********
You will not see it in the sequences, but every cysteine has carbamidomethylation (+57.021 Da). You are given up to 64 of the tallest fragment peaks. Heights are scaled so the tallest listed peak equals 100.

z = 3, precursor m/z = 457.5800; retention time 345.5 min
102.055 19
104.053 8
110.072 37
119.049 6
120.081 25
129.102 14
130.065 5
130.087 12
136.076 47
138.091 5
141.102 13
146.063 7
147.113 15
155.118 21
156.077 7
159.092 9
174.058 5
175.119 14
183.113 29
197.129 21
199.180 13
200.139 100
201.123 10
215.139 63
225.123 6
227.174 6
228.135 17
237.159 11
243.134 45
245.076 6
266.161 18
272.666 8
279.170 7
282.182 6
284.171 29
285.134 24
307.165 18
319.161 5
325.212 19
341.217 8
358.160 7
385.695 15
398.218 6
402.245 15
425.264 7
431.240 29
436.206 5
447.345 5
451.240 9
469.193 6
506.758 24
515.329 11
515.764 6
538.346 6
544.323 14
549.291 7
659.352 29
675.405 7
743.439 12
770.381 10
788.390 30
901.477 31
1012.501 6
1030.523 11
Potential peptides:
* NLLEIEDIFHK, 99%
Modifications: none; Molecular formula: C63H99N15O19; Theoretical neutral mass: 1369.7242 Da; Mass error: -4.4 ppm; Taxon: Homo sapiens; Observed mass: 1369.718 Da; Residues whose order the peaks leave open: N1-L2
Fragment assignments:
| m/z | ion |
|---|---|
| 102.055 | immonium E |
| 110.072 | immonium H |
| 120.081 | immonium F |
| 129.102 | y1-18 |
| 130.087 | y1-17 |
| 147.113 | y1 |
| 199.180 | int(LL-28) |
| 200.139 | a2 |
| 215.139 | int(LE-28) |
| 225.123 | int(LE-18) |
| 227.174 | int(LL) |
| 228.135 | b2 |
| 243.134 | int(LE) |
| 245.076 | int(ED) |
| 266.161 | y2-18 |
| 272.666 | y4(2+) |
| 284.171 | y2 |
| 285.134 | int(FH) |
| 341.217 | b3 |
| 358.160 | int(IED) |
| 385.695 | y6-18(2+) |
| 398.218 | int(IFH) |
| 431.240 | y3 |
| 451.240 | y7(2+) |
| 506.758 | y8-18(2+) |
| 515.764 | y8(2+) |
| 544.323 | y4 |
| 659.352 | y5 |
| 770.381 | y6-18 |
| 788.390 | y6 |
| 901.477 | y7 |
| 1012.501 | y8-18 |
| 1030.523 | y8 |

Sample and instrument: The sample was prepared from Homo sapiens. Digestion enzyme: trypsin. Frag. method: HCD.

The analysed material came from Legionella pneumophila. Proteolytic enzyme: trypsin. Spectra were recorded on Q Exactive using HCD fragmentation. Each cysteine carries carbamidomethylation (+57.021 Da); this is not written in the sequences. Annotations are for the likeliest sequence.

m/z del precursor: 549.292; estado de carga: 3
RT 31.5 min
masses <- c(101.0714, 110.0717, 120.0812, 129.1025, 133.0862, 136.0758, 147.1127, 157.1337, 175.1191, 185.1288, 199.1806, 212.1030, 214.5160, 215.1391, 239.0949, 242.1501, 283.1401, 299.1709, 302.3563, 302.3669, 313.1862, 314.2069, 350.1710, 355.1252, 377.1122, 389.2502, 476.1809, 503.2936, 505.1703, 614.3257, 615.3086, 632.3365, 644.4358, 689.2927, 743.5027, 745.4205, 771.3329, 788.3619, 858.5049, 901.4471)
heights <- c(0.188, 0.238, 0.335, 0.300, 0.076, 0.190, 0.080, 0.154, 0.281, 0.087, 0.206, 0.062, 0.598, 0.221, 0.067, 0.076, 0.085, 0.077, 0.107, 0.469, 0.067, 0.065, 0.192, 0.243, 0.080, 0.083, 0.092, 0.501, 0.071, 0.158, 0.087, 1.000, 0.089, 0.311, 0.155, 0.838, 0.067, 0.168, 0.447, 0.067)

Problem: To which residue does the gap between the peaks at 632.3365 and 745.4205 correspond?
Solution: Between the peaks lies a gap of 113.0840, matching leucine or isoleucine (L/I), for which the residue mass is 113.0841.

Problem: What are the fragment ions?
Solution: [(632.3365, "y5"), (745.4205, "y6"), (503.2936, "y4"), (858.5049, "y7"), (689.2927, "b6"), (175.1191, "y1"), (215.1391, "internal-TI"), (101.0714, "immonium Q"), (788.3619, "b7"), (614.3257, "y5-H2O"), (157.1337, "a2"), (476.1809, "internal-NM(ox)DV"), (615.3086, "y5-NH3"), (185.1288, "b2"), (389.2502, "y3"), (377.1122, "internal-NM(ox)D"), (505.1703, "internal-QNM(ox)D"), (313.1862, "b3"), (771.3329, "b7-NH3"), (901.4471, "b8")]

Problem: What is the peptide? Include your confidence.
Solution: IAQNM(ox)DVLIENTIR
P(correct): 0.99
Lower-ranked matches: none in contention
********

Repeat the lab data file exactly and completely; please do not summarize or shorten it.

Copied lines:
You will not see it in the sequences, but every cysteine has carbamidomethylation (+57.021 Da). You are given up to 64 of the tallest fragment peaks. Heights are scaled so the tallest listed peak equals 100.

z = 3, precursor m/z = 457.5800; retention time 345.5 min
102.055 19
104.053 8
110.072 37
119.049 6
120.081 25
129.102 14
130.065 5
130.087 12
136.076 47
138.091 5
141.102 13
146.063 7
147.113 15
155.118 21
156.077 7
159.092 9
174.058 5
175.119 14
183.113 29
197.129 21
199.180 13
200.139 100
201.123 10
215.139 63
225.123 6
227.174 6
228.135 17
237.159 11
243.134 45
245.076 6
266.161 18
272.666 8
279.170 7
282.182 6
284.171 29
285.134 24
307.165 18
319.161 5
325.212 19
341.217 8
358.160 7
385.695 15
398.218 6
402.245 15
425.264 7
431.240 29
436.206 5
447.345 5
451.240 9
469.193 6
506.758 24
515.329 11
515.764 6
538.346 6
544.323 14
549.291 7
659.352 29
675.405 7
743.439 12
770.381 10
788.390 30
901.477 31
1012.501 6
1030.523 11
Potential peptides:
* NLLEIEDIFHK, 99%
Modifications: none; Molecular formula: C63H99N15O19; Theoretical neutral mass: 1369.7242 Da; Mass error: -4.4 ppm; Taxon: Homo sapiens; Observed mass: 1369.718 Da; Residues whose order the peaks leave open: N1-L2
Fragment assignments:
| m/z | ion |
|---|---|
| 102.055 | immonium E |
| 110.072 | immonium H |
| 120.081 | immonium F |
| 129.102 | y1-18 |
| 130.087 | y1-17 |
| 147.113 | y1 |
| 199.180 | int(LL-28) |
| 200.139 | a2 |
| 215.139 | int(LE-28) |
| 225.123 | int(LE-18) |
| 227.174 | int(LL) |
| 228.135 | b2 |
| 243.134 | int(LE) |
| 245.076 | int(ED) |
| 266.161 | y2-18 |
| 272.666 | y4(2+) |
| 284.171 | y2 |
| 285.134 | int(FH) |
| 341.217 | b3 |
| 358.160 | int(IED) |
| 385.695 | y6-18(2+) |
| 398.218 | int(IFH) |
| 431.240 | y3 |
| 451.240 | y7(2+) |
| 506.758 | y8-18(2+) |
| 515.764 | y8(2+) |
| 544.323 | y4 |
| 659.352 | y5 |
| 770.381 | y6-18 |
| 788.390 | y6 |
| 901.477 | y7 |
| 1012.501 | y8-18 |
| 1030.523 | y8 |

Sample and instrument: The sample was prepared from Homo sapiens. Digestion enzyme: trypsin. Frag. method: HCD.

The analysed material came from Legionella pneumophila. Proteolytic enzyme: trypsin. Spectra were recorded on Q Exactive using HCD fragmentation. Each cysteine carries carbamidomethylation (+57.021 Da); this is not written in the sequences. Annotations are for the likeliest sequence.

m/z del precursor: 549.292; estado de carga: 3
RT 31.5 min
masses <- c(101.0714, 110.0717, 120.0812, 129.1025, 133.0862, 136.0758, 147.1127, 157.1337, 175.1191, 185.1288, 199.1806, 212.1030, 214.5160, 215.1391, 239.0949, 242.1501, 283.1401, 299.1709, 302.3563, 302.3669, 313.1862, 314.2069, 350.1710, 355.1252, 377.1122, 389.2502, 476.1809, 503.2936, 505.1703, 614.3257, 615.3086, 632.3365, 644.4358, 689.2927, 743.5027, 745.4205, 771.3329, 788.3619, 858.5049, 901.4471)
heights <- c(0.188, 0.238, 0.335, 0.300, 0.076, 0.190, 0.080, 0.154, 0.281, 0.087, 0.206, 0.062, 0.598, 0.221, 0.067, 0.076, 0.085, 0.077, 0.107, 0.469, 0.067, 0.065, 0.192, 0.243, 0.080, 0.083, 0.092, 0.501, 0.071, 0.158, 0.087, 1.000, 0.089, 0.311, 0.155, 0.838, 0.067, 0.168, 0.447, 0.067)

Problem: To which residue does the gap between the peaks at 632.3365 and 745.4205 correspond?
Solution: Between the peaks lies a gap of 113.0840, matching leucine or isoleucine (L/I), for which the residue mass is 113.0841.

Problem: What are the fragment ions?
Solution: [(632.3365, "y5"), (745.4205, "y6"), (503.2936, "y4"), (858.5049, "y7"), (689.2927, "b6"), (175.1191, "y1"), (215.1391, "internal-TI"), (101.0714, "immonium Q"), (788.3619, "b7"), (614.3257, "y5-H2O"), (157.1337, "a2"), (476.1809, "internal-NM(ox)DV"), (615.3086, "y5-NH3"), (185.1288, "b2"), (389.2502, "y3"), (377.1122, "internal-NM(ox)D"), (505.1703, "internal-QNM(ox)D"), (313.1862, "b3"), (771.3329, "b7-NH3"), (901.4471, "b8")]

Problem: What is the peptide? Include your confidence.
Solution: IAQNM(ox)DVLIENTIR
P(correct): 0.99
Lower-ranked matches: none in contention